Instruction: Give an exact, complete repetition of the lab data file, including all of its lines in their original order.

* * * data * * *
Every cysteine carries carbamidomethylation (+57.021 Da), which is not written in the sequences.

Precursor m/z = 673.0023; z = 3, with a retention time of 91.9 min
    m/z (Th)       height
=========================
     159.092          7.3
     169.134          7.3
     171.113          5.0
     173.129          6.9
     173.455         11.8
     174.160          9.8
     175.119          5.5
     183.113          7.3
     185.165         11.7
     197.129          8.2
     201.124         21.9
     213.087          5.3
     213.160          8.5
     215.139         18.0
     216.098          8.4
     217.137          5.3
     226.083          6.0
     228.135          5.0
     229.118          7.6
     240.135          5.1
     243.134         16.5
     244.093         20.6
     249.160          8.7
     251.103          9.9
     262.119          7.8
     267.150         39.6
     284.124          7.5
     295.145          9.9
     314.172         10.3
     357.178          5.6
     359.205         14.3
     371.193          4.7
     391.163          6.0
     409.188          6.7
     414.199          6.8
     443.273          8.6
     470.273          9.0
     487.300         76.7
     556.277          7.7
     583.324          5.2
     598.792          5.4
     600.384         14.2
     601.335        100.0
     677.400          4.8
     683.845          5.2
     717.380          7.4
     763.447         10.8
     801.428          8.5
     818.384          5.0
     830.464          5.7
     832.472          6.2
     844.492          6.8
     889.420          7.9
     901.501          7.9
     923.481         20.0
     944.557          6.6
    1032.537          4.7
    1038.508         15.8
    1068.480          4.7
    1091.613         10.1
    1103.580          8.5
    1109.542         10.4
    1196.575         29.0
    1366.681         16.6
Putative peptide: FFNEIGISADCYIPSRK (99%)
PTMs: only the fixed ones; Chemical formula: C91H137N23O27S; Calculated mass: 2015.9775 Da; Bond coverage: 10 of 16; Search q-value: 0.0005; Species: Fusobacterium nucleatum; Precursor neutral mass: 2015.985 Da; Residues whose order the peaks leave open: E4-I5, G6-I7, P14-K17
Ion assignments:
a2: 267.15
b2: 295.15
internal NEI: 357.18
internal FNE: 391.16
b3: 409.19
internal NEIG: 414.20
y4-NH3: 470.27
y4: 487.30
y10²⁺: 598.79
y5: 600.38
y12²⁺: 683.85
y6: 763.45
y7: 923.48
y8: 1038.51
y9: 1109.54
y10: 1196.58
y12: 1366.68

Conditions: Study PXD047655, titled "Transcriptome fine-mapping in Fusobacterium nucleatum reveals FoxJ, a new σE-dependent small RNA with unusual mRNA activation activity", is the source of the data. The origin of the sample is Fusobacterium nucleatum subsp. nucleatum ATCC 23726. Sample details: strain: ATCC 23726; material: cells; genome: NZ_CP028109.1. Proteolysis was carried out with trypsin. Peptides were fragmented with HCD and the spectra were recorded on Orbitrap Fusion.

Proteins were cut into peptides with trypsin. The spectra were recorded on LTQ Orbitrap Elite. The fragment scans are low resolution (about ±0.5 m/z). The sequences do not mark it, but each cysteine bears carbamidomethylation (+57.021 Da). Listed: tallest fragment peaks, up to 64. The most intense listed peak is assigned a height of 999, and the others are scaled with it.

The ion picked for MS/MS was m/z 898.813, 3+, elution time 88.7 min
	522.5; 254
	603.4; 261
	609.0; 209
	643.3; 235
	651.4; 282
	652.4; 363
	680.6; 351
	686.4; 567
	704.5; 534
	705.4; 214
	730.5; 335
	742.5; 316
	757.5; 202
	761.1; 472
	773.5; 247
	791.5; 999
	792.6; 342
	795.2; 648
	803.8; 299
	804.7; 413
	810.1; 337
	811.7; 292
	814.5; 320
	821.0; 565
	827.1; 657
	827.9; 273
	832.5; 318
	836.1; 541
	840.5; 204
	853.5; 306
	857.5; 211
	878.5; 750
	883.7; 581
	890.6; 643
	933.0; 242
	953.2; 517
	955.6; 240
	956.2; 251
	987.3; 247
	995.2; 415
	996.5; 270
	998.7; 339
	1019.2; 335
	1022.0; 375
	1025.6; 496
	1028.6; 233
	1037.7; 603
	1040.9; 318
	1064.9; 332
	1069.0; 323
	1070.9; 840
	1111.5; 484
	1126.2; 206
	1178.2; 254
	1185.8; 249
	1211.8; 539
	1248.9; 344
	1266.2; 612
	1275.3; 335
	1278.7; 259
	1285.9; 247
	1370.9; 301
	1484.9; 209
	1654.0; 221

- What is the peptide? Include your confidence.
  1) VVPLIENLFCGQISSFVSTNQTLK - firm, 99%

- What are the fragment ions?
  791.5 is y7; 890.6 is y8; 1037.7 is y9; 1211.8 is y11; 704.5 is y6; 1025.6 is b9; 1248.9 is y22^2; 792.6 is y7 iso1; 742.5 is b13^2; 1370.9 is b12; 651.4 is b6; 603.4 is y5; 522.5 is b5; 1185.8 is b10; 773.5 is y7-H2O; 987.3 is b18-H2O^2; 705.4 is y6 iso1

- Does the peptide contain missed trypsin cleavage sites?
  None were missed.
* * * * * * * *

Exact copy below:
Every cysteine carries carbamidomethylation (+57.021 Da), which is not written in the sequences.

Precursor m/z = 673.0023; z = 3, with a retention time of 91.9 min
    m/z (Th)       height
=========================
     159.092          7.3
     169.134          7.3
     171.113          5.0
     173.129          6.9
     173.455         11.8
     174.160          9.8
     175.119          5.5
     183.113          7.3
     185.165         11.7
     197.129          8.2
     201.124         21.9
     213.087          5.3
     213.160          8.5
     215.139         18.0
     216.098          8.4
     217.137          5.3
     226.083          6.0
     228.135          5.0
     229.118          7.6
     240.135          5.1
     243.134         16.5
     244.093         20.6
     249.160          8.7
     251.103          9.9
     262.119          7.8
     267.150         39.6
     284.124          7.5
     295.145          9.9
     314.172         10.3
     357.178          5.6
     359.205         14.3
     371.193          4.7
     391.163          6.0
     409.188          6.7
     414.199          6.8
     443.273          8.6
     470.273          9.0
     487.300         76.7
     556.277          7.7
     583.324          5.2
     598.792          5.4
     600.384         14.2
     601.335        100.0
     677.400          4.8
     683.845          5.2
     717.380          7.4
     763.447         10.8
     801.428          8.5
     818.384          5.0
     830.464          5.7
     832.472          6.2
     844.492          6.8
     889.420          7.9
     901.501          7.9
     923.481         20.0
     944.557          6.6
    1032.537          4.7
    1038.508         15.8
    1068.480          4.7
    1091.613         10.1
    1103.580          8.5
    1109.542         10.4
    1196.575         29.0
    1366.681         16.6
Putative peptide: FFNEIGISADCYIPSRK (99%)
PTMs: only the fixed ones; Chemical formula: C91H137N23O27S; Calculated mass: 2015.9775 Da; Bond coverage: 10 of 16; Search q-value: 0.0005; Species: Fusobacterium nucleatum; Precursor neutral mass: 2015.985 Da; Residues whose order the peaks leave open: E4-I5, G6-I7, P14-K17
Ion assignments:
a2: 267.15
b2: 295.15
internal NEI: 357.18
internal FNE: 391.16
b3: 409.19
internal NEIG: 414.20
y4-NH3: 470.27
y4: 487.30
y10²⁺: 598.79
y5: 600.38
y12²⁺: 683.85
y6: 763.45
y7: 923.48
y8: 1038.51
y9: 1109.54
y10: 1196.58
y12: 1366.68

Conditions: Study PXD047655, titled "Transcriptome fine-mapping in Fusobacterium nucleatum reveals FoxJ, a new σE-dependent small RNA with unusual mRNA activation activity", is the source of the data. The origin of the sample is Fusobacterium nucleatum subsp. nucleatum ATCC 23726. Sample details: strain: ATCC 23726; material: cells; genome: NZ_CP028109.1. Proteolysis was carried out with trypsin. Peptides were fragmented with HCD and the spectra were recorded on Orbitrap Fusion.

Proteins were cut into peptides with trypsin. The spectra were recorded on LTQ Orbitrap Elite. The fragment scans are low resolution (about ±0.5 m/z). The sequences do not mark it, but each cysteine bears carbamidomethylation (+57.021 Da). Listed: tallest fragment peaks, up to 64. The most intense listed peak is assigned a height of 999, and the others are scaled with it.

The ion picked for MS/MS was m/z 898.813, 3+, elution time 88.7 min
	522.5; 254
	603.4; 261
	609.0; 209
	643.3; 235
	651.4; 282
	652.4; 363
	680.6; 351
	686.4; 567
	704.5; 534
	705.4; 214
	730.5; 335
	742.5; 316
	757.5; 202
	761.1; 472
	773.5; 247
	791.5; 999
	792.6; 342
	795.2; 648
	803.8; 299
	804.7; 413
	810.1; 337
	811.7; 292
	814.5; 320
	821.0; 565
	827.1; 657
	827.9; 273
	832.5; 318
	836.1; 541
	840.5; 204
	853.5; 306
	857.5; 211
	878.5; 750
	883.7; 581
	890.6; 643
	933.0; 242
	953.2; 517
	955.6; 240
	956.2; 251
	987.3; 247
	995.2; 415
	996.5; 270
	998.7; 339
	1019.2; 335
	1022.0; 375
	1025.6; 496
	1028.6; 233
	1037.7; 603
	1040.9; 318
	1064.9; 332
	1069.0; 323
	1070.9; 840
	1111.5; 484
	1126.2; 206
	1178.2; 254
	1185.8; 249
	1211.8; 539
	1248.9; 344
	1266.2; 612
	1275.3; 335
	1278.7; 259
	1285.9; 247
	1370.9; 301
	1484.9; 209
	1654.0; 221

- What is the peptide? Include your confidence.
  1) VVPLIENLFCGQISSFVSTNQTLK - firm, 99%

- What are the fragment ions?
  791.5 is y7; 890.6 is y8; 1037.7 is y9; 1211.8 is y11; 704.5 is y6; 1025.6 is b9; 1248.9 is y22^2; 792.6 is y7 iso1; 742.5 is b13^2; 1370.9 is b12; 651.4 is b6; 603.4 is y5; 522.5 is b5; 1185.8 is b10; 773.5 is y7-H2O; 987.3 is b18-H2O^2; 705.4 is y6 iso1

- Does the peptide contain missed trypsin cleavage sites?
  None were missed.